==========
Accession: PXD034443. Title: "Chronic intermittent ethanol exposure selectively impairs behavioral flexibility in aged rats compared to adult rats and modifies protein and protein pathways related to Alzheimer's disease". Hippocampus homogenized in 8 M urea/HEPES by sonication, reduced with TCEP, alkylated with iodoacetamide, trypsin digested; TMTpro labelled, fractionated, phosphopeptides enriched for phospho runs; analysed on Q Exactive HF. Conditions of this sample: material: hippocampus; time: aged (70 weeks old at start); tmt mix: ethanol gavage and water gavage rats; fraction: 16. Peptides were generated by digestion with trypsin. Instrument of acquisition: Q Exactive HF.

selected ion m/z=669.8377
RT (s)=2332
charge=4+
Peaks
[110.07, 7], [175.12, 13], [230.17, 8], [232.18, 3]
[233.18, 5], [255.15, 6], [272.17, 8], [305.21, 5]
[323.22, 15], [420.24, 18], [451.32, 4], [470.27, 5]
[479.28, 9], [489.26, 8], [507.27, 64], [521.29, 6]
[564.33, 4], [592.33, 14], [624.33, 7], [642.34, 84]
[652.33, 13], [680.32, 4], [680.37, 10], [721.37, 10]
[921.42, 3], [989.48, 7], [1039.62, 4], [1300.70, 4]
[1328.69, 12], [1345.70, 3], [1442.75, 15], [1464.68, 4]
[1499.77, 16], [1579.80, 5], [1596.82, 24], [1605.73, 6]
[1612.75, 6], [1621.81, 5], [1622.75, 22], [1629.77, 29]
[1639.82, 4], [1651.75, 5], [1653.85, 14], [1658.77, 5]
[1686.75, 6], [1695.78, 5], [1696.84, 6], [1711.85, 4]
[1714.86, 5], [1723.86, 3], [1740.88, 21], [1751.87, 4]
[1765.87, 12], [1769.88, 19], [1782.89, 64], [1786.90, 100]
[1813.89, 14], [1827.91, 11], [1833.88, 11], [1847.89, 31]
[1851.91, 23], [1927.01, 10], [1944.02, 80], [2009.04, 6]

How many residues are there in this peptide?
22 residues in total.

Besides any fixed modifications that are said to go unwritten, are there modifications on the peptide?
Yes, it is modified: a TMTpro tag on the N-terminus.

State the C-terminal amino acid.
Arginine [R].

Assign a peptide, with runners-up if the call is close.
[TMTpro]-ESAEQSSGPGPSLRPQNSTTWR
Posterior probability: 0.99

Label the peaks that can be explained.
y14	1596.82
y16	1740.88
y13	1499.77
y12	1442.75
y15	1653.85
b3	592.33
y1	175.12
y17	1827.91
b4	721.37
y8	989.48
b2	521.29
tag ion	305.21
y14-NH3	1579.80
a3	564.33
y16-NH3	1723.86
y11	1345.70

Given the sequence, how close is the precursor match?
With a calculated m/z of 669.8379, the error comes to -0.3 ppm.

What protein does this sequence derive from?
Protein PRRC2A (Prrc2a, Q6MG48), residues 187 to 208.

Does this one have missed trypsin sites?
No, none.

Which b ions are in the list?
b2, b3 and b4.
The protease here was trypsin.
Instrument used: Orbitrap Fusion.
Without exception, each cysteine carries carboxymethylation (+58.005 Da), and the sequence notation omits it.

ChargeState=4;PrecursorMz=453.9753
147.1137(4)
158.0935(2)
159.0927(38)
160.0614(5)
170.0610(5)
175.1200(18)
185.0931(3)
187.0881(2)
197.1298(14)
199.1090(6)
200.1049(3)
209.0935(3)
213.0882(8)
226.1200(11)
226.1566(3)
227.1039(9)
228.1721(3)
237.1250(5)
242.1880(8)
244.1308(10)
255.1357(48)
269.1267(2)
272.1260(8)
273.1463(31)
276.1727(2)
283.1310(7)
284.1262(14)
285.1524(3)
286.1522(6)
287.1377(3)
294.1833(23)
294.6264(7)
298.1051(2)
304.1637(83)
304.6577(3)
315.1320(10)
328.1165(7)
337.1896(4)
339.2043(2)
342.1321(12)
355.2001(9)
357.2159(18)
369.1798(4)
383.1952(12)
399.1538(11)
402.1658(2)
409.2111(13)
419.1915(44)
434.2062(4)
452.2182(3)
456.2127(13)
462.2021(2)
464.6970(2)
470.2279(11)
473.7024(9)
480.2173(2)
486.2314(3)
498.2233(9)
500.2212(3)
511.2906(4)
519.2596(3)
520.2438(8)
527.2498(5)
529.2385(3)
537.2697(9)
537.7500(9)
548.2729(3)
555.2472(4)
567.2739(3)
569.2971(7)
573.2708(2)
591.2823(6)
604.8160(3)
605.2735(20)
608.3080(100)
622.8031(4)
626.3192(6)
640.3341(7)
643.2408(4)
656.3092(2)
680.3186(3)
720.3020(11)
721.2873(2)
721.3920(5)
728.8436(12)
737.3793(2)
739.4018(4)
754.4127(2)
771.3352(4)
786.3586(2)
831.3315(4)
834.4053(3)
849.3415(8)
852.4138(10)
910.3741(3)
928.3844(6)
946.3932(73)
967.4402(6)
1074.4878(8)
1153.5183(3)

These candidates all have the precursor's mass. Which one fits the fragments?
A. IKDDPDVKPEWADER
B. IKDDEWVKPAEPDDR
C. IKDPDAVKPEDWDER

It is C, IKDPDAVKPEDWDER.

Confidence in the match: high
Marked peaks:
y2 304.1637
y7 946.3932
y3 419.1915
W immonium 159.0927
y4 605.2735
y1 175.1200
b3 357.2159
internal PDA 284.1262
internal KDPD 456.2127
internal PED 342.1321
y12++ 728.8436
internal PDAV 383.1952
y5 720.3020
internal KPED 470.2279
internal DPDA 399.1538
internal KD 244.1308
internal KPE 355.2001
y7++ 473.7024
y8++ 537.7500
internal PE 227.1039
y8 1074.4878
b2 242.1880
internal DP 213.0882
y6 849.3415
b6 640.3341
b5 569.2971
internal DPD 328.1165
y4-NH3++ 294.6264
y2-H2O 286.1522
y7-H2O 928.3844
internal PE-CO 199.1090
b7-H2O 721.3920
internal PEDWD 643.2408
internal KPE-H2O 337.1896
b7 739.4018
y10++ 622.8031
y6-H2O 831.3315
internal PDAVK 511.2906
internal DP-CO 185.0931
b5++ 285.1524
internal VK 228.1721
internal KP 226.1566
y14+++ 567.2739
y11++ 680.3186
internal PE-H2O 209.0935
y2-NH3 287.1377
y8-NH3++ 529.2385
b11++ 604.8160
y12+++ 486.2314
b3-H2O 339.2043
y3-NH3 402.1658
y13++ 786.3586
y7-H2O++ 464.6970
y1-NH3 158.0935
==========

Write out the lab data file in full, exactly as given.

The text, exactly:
Accession: PXD034443. Title: "Chronic intermittent ethanol exposure selectively impairs behavioral flexibility in aged rats compared to adult rats and modifies protein and protein pathways related to Alzheimer's disease". Hippocampus homogenized in 8 M urea/HEPES by sonication, reduced with TCEP, alkylated with iodoacetamide, trypsin digested; TMTpro labelled, fractionated, phosphopeptides enriched for phospho runs; analysed on Q Exactive HF. Conditions of this sample: material: hippocampus; time: aged (70 weeks old at start); tmt mix: ethanol gavage and water gavage rats; fraction: 16. Peptides were generated by digestion with trypsin. Instrument of acquisition: Q Exactive HF.

selected ion m/z=669.8377
RT (s)=2332
charge=4+
Peaks
[110.07, 7], [175.12, 13], [230.17, 8], [232.18, 3]
[233.18, 5], [255.15, 6], [272.17, 8], [305.21, 5]
[323.22, 15], [420.24, 18], [451.32, 4], [470.27, 5]
[479.28, 9], [489.26, 8], [507.27, 64], [521.29, 6]
[564.33, 4], [592.33, 14], [624.33, 7], [642.34, 84]
[652.33, 13], [680.32, 4], [680.37, 10], [721.37, 10]
[921.42, 3], [989.48, 7], [1039.62, 4], [1300.70, 4]
[1328.69, 12], [1345.70, 3], [1442.75, 15], [1464.68, 4]
[1499.77, 16], [1579.80, 5], [1596.82, 24], [1605.73, 6]
[1612.75, 6], [1621.81, 5], [1622.75, 22], [1629.77, 29]
[1639.82, 4], [1651.75, 5], [1653.85, 14], [1658.77, 5]
[1686.75, 6], [1695.78, 5], [1696.84, 6], [1711.85, 4]
[1714.86, 5], [1723.86, 3], [1740.88, 21], [1751.87, 4]
[1765.87, 12], [1769.88, 19], [1782.89, 64], [1786.90, 100]
[1813.89, 14], [1827.91, 11], [1833.88, 11], [1847.89, 31]
[1851.91, 23], [1927.01, 10], [1944.02, 80], [2009.04, 6]

How many residues are there in this peptide?
22 residues in total.

Besides any fixed modifications that are said to go unwritten, are there modifications on the peptide?
Yes, it is modified: a TMTpro tag on the N-terminus.

State the C-terminal amino acid.
Arginine [R].

Assign a peptide, with runners-up if the call is close.
[TMTpro]-ESAEQSSGPGPSLRPQNSTTWR
Posterior probability: 0.99

Label the peaks that can be explained.
y14	1596.82
y16	1740.88
y13	1499.77
y12	1442.75
y15	1653.85
b3	592.33
y1	175.12
y17	1827.91
b4	721.37
y8	989.48
b2	521.29
tag ion	305.21
y14-NH3	1579.80
a3	564.33
y16-NH3	1723.86
y11	1345.70

Given the sequence, how close is the precursor match?
With a calculated m/z of 669.8379, the error comes to -0.3 ppm.

What protein does this sequence derive from?
Protein PRRC2A (Prrc2a, Q6MG48), residues 187 to 208.

Does this one have missed trypsin sites?
No, none.

Which b ions are in the list?
b2, b3 and b4.
The protease here was trypsin.
Instrument used: Orbitrap Fusion.
Without exception, each cysteine carries carboxymethylation (+58.005 Da), and the sequence notation omits it.

ChargeState=4;PrecursorMz=453.9753
147.1137(4)
158.0935(2)
159.0927(38)
160.0614(5)
170.0610(5)
175.1200(18)
185.0931(3)
187.0881(2)
197.1298(14)
199.1090(6)
200.1049(3)
209.0935(3)
213.0882(8)
226.1200(11)
226.1566(3)
227.1039(9)
228.1721(3)
237.1250(5)
242.1880(8)
244.1308(10)
255.1357(48)
269.1267(2)
272.1260(8)
273.1463(31)
276.1727(2)
283.1310(7)
284.1262(14)
285.1524(3)
286.1522(6)
287.1377(3)
294.1833(23)
294.6264(7)
298.1051(2)
304.1637(83)
304.6577(3)
315.1320(10)
328.1165(7)
337.1896(4)
339.2043(2)
342.1321(12)
355.2001(9)
357.2159(18)
369.1798(4)
383.1952(12)
399.1538(11)
402.1658(2)
409.2111(13)
419.1915(44)
434.2062(4)
452.2182(3)
456.2127(13)
462.2021(2)
464.6970(2)
470.2279(11)
473.7024(9)
480.2173(2)
486.2314(3)
498.2233(9)
500.2212(3)
511.2906(4)
519.2596(3)
520.2438(8)
527.2498(5)
529.2385(3)
537.2697(9)
537.7500(9)
548.2729(3)
555.2472(4)
567.2739(3)
569.2971(7)
573.2708(2)
591.2823(6)
604.8160(3)
605.2735(20)
608.3080(100)
622.8031(4)
626.3192(6)
640.3341(7)
643.2408(4)
656.3092(2)
680.3186(3)
720.3020(11)
721.2873(2)
721.3920(5)
728.8436(12)
737.3793(2)
739.4018(4)
754.4127(2)
771.3352(4)
786.3586(2)
831.3315(4)
834.4053(3)
849.3415(8)
852.4138(10)
910.3741(3)
928.3844(6)
946.3932(73)
967.4402(6)
1074.4878(8)
1153.5183(3)

These candidates all have the precursor's mass. Which one fits the fragments?
A. IKDDPDVKPEWADER
B. IKDDEWVKPAEPDDR
C. IKDPDAVKPEDWDER

It is C, IKDPDAVKPEDWDER.

Confidence in the match: high
Marked peaks:
y2 304.1637
y7 946.3932
y3 419.1915
W immonium 159.0927
y4 605.2735
y1 175.1200
b3 357.2159
internal PDA 284.1262
internal KDPD 456.2127
internal PED 342.1321
y12++ 728.8436
internal PDAV 383.1952
y5 720.3020
internal KPED 470.2279
internal DPDA 399.1538
internal KD 244.1308
internal KPE 355.2001
y7++ 473.7024
y8++ 537.7500
internal PE 227.1039
y8 1074.4878
b2 242.1880
internal DP 213.0882
y6 849.3415
b6 640.3341
b5 569.2971
internal DPD 328.1165
y4-NH3++ 294.6264
y2-H2O 286.1522
y7-H2O 928.3844
internal PE-CO 199.1090
b7-H2O 721.3920
internal PEDWD 643.2408
internal KPE-H2O 337.1896
b7 739.4018
y10++ 622.8031
y6-H2O 831.3315
internal PDAVK 511.2906
internal DP-CO 185.0931
b5++ 285.1524
internal VK 228.1721
internal KP 226.1566
y14+++ 567.2739
y11++ 680.3186
internal PE-H2O 209.0935
y2-NH3 287.1377
y8-NH3++ 529.2385
b11++ 604.8160
y12+++ 486.2314
b3-H2O 339.2043
y3-NH3 402.1658
y13++ 786.3586
y7-H2O++ 464.6970
y1-NH3 158.0935